Curating

Collection Spotlight: Art for Autumn

Fall is a time for homecoming.  

As families and friends gather, the home feels even more like a home. Windows are lit with a butternut glow in the earlier nightfall. Homemade quilts are pulled out from the back of dusty closets. Spices, like rosemary and nutmeg, draw people into kitchens. In the season that slows down, it is a time to cherish the company of families and friends.

Each piece in the curated collection, Art for Autumn, can accent fireplaces, spark discussion, and enrich the time spent with friends and family, all while capturing the golden warmth of the season.

Here are a few pieces to warm the home:

This painting by Lisa Elleyalso known as the palette knife queen, was inspired by the beauty of birch trees. She poetically describes a birch tree as it "resonates with a poetic symphony of turning leaves, crisp, bright earthy colors, and textured white bark." The birches are harbingers of fall and are deeply nostalgic. Her palette knife technique evokes the sense of dry leaves layered at the base of a tree.

Heather Patterson gives a poetic carpentry. She harvests new life for the wood she finds. The materials from her sculpture What is Seen vs. What is Said were collected throughout her travels. The wood is from abandon barns from Maine, kitchen remodels from Massachusetts, and a razed rectory from 1893. Nostalgic Lincoln log games, hikes through tree trunk woods, or collecting from the pile of firewood, the sculpture kindles the familial warmth of the fall.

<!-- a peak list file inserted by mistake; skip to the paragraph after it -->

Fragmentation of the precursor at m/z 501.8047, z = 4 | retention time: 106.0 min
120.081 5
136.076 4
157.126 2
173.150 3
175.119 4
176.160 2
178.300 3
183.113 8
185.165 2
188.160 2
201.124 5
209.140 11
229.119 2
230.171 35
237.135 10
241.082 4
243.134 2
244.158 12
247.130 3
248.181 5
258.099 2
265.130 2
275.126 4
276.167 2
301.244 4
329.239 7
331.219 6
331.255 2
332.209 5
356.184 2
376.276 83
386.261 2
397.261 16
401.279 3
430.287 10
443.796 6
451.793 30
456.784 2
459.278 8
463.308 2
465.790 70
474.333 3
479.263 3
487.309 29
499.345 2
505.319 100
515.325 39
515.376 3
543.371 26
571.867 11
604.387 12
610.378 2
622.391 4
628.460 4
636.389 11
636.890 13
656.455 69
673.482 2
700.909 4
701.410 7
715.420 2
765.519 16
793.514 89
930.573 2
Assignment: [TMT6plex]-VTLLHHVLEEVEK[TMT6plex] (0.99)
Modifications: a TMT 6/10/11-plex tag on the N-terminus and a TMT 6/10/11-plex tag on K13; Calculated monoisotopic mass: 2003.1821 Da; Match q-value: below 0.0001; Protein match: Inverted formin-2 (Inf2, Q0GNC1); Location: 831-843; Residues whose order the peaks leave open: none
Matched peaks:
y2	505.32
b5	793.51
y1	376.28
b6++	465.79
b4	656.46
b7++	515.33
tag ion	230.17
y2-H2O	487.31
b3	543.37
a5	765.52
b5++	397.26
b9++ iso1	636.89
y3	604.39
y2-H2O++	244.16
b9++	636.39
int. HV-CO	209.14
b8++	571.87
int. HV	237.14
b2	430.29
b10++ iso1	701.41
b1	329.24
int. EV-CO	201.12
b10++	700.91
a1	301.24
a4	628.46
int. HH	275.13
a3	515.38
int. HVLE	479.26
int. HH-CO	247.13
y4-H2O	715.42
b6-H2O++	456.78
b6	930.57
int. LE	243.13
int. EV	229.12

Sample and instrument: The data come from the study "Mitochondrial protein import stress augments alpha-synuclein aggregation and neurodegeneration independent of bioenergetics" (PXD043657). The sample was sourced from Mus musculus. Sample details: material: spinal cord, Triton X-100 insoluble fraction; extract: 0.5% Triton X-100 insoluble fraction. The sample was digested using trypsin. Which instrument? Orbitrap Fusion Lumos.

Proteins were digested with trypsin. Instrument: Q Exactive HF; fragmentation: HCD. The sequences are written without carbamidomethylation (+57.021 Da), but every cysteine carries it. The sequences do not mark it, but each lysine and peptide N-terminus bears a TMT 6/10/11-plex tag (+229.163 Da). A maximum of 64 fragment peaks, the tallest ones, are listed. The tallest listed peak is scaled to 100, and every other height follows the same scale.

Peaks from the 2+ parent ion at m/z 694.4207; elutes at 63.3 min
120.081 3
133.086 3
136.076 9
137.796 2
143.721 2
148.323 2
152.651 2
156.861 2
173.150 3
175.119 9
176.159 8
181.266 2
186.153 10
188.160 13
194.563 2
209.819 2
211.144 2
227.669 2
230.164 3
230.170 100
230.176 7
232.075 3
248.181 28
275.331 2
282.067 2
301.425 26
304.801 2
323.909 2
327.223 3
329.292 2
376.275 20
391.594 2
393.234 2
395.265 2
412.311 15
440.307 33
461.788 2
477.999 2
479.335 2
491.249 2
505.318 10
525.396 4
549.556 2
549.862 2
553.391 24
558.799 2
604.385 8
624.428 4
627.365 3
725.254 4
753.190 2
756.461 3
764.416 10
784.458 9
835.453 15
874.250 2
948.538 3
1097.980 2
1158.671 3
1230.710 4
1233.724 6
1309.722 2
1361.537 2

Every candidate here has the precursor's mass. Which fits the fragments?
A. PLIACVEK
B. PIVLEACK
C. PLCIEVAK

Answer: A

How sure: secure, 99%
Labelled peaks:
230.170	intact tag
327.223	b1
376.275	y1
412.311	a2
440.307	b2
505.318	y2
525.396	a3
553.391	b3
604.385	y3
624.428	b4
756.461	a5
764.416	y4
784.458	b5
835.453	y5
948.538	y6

Yellow Creek showcases fall’s colors beyond the traditional cannon of red, yellow, and orange. In an oblique, expressive way, Robert uses pink, purple, and green to create the colorful sensation of fall. Robert unifies the planes of his landscapes with the gold tree. Through contrast, the tree juts forward as the focal point of the canvas with subtler, related tones echoed through the rest of the composition.

Vahe Yeremyan’s oil painting, Nymphaeas Tropical Waterlily is an impressionistic waterscape of a lilypad pond created with a palette knife. The composition shows a natural gradation from shadows – that fades from an illuminated gold at the top of the canvas to a dark brown and blue at the bottom of the canvas. The natural movement between colors parallels the changing of the seasons.

The works in the Art for Autumn collection will warm the home with the best of the season. Whether through earthen tones, woodsy materials, or home life vignettes, each work of art in this collection captures the essence of the fall. See the full Art for Autumn collection on UGallery.